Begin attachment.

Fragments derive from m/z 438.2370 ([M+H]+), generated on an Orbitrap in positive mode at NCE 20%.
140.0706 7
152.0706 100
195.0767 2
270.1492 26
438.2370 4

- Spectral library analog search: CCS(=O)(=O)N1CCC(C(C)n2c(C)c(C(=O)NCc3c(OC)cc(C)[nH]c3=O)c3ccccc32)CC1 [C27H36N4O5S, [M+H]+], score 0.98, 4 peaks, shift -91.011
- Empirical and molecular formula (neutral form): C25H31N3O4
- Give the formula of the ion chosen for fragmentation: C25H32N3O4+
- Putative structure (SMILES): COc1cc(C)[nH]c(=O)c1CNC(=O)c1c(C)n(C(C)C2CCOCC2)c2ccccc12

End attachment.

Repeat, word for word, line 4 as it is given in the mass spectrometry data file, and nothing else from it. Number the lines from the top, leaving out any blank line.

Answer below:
195.0767 2